Social Network Analysis and Online Learning Communities in Higher Education: A Systematic Literature Review

Shazia K. Jan, Panos Vlachopoulos, Mitch Parsell


This paper presents the results of a systematic literature review which sets out to explore the use of social network analysis (SNA) for investigating online learning communities in higher education. The impetus for such a review originated from an increased interest by researchers in SNA techniques to investigate interactions and learning engagement in various types of online communities. However, the researchers often omit to ground their research and SNA methods in community based learning frameworks such as communities of inquiry (CoI) and communities of practice (CoP). We identified a handful of studies that integrate SNA methods and key constructs from these frameworks and examined: SNA measures and corresponding theoretical constructs used; other analytical techniques used; limitations and; suggestions for further research. We found that while SNA is effective in detecting prominent participants, sub-groups and certain aspects of a CoP, a specific SNA measure cannot be correlated with a particular presence in a CoI. Therefore, SNA needs to be complemented with a qualitative analytical technique. Whether SNA can be used as a stand-alone technique for identifying communities remains to be seen. We also find a lack of consideration to attributional and performance variables in existing studies. In conclusion, we propose the development of a fully integrated research framework for a holistic analysis of online learning and teaching.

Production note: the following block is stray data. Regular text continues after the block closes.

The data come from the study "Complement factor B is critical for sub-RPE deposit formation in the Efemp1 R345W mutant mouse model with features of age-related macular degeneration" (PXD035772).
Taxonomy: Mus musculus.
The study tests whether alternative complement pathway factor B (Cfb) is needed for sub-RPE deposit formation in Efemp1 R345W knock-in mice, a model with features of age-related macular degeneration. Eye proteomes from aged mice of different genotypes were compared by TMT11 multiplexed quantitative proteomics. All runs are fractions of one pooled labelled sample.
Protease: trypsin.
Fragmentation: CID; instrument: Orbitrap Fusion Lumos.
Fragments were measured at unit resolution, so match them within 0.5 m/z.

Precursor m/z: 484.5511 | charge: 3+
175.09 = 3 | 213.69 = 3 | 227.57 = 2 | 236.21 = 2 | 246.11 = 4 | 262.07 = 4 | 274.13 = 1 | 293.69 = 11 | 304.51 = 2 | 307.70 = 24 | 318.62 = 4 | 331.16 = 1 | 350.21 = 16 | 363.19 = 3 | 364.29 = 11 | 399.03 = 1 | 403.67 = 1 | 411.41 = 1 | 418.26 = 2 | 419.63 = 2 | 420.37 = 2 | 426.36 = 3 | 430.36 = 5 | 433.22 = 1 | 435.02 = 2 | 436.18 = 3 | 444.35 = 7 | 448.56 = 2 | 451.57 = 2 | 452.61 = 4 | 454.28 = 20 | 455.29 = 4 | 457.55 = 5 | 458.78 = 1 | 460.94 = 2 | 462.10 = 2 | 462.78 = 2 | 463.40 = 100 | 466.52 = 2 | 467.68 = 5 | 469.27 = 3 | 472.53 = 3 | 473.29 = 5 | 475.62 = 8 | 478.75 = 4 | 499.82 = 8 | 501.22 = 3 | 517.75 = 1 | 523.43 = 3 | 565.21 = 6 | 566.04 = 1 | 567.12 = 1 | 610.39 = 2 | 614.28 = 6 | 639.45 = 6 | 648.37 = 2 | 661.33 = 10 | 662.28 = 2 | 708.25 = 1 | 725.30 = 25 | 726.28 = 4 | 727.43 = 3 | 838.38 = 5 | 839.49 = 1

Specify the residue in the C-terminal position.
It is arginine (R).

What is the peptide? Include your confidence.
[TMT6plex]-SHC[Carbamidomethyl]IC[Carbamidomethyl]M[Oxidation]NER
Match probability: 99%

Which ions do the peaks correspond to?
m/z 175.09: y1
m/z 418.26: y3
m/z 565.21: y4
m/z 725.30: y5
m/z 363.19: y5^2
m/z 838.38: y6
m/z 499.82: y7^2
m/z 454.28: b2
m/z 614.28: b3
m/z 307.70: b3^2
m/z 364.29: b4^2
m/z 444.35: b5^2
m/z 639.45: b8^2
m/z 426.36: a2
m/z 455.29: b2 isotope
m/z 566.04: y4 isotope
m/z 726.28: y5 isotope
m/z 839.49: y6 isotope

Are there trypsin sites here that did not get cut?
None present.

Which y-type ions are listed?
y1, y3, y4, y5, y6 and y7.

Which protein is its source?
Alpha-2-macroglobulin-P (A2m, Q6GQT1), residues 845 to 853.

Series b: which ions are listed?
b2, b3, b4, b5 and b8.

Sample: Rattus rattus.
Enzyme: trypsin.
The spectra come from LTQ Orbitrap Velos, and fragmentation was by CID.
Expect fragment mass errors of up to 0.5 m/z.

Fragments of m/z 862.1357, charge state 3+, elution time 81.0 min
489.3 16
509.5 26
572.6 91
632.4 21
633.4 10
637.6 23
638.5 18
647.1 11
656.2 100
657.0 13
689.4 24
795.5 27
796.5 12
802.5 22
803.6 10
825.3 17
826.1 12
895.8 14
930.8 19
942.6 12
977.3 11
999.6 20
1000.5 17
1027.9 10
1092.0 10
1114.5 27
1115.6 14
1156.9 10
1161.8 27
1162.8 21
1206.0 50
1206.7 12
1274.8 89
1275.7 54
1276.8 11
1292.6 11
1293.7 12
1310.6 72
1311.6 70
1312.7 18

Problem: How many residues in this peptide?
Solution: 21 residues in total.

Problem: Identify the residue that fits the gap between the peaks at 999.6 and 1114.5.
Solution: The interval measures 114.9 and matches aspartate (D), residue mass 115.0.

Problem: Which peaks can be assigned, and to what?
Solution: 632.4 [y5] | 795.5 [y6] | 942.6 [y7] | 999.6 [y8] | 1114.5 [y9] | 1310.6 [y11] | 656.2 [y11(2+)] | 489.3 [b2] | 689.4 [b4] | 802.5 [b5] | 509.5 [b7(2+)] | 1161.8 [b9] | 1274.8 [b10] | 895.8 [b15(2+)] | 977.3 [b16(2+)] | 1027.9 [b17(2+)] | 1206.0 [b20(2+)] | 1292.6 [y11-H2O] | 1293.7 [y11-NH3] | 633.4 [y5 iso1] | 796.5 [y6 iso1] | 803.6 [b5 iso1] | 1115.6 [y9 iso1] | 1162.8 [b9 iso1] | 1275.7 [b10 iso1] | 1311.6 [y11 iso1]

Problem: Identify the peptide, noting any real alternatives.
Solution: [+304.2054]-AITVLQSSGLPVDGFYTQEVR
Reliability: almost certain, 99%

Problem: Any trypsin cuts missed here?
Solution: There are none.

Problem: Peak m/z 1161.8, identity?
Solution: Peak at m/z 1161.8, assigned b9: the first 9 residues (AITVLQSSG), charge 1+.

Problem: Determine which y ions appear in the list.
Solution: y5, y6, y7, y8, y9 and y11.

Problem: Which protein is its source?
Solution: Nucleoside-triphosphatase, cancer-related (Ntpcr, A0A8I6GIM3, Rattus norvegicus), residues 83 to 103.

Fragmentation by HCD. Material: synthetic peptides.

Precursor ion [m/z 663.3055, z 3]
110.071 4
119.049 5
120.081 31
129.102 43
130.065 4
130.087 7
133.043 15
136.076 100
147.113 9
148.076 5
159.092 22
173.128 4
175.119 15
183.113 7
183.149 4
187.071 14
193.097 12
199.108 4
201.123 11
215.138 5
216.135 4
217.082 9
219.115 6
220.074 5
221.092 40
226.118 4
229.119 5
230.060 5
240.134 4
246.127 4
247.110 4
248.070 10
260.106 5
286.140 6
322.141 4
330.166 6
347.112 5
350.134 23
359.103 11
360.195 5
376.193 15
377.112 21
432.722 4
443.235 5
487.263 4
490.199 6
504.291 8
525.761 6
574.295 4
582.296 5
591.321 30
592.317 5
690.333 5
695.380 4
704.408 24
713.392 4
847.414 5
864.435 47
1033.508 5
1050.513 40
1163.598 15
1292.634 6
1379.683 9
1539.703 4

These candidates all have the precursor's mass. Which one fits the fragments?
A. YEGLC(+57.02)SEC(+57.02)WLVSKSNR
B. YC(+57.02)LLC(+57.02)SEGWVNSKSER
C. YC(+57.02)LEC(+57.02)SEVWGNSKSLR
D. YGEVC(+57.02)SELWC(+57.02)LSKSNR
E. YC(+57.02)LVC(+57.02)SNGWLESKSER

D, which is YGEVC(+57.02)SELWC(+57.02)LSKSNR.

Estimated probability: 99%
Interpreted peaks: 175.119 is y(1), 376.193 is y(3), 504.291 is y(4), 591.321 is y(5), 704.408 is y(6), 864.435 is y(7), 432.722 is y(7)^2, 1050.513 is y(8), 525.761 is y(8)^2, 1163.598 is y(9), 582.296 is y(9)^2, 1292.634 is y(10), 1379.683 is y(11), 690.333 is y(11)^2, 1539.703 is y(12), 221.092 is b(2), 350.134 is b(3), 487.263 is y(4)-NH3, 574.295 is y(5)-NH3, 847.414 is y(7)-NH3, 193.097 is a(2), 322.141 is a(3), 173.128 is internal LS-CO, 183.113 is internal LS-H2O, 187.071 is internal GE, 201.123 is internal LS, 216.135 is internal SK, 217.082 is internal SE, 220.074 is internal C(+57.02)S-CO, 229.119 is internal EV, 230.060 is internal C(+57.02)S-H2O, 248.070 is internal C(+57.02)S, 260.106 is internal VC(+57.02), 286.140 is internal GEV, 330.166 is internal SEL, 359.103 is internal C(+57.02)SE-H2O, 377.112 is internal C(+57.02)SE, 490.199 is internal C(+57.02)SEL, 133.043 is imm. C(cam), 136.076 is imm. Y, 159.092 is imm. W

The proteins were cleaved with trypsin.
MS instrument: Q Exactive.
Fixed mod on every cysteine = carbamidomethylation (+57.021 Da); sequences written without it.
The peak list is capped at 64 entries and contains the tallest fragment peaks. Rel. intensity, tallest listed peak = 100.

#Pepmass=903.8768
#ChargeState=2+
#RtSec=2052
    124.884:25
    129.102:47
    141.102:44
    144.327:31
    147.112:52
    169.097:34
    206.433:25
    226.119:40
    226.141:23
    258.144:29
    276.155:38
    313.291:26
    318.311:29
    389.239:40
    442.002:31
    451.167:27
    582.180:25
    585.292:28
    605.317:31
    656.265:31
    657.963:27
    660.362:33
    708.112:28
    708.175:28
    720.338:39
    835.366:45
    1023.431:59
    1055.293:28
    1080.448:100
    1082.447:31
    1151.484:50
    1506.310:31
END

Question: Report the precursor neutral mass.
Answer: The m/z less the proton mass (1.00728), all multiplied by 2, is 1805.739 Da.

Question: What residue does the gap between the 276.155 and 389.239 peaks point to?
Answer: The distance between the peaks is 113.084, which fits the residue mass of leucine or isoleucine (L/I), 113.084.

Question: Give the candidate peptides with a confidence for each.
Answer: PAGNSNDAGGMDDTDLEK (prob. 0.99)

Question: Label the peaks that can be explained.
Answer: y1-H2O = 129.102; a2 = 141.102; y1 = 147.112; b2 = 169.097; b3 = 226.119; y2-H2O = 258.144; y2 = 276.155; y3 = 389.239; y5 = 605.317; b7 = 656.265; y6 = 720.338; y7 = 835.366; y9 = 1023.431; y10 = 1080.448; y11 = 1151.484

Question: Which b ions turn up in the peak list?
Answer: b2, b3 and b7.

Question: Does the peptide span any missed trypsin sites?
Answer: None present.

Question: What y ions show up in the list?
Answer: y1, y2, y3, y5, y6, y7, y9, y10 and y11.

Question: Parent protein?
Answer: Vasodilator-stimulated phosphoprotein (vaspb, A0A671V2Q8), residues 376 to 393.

social network analysis, online learning, communities, systematic review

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